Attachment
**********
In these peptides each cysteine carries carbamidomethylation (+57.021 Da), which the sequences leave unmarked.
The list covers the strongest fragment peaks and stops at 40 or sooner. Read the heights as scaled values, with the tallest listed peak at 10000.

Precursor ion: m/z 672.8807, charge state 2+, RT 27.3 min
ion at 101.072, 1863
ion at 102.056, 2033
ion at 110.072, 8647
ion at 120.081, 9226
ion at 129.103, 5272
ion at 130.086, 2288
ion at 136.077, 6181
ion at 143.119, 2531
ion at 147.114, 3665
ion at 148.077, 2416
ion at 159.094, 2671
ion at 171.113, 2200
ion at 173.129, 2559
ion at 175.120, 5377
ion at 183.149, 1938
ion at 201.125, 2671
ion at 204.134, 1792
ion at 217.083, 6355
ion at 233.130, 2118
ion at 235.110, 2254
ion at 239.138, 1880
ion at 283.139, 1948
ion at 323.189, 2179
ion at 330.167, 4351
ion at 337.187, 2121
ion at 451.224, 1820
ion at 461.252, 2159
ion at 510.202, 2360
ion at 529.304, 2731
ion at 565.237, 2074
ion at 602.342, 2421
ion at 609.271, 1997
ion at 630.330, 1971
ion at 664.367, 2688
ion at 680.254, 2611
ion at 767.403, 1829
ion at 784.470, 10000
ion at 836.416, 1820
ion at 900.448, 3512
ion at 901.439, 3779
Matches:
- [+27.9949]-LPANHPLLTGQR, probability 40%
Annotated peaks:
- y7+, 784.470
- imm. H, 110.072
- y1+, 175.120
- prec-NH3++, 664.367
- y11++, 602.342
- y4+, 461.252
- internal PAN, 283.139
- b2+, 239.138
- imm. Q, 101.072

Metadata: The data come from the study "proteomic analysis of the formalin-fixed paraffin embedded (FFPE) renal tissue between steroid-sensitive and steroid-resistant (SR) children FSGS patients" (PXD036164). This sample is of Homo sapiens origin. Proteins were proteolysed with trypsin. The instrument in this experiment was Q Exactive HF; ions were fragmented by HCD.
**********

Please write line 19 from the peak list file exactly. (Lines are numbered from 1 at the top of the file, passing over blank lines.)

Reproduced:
ion at 201.125, 2671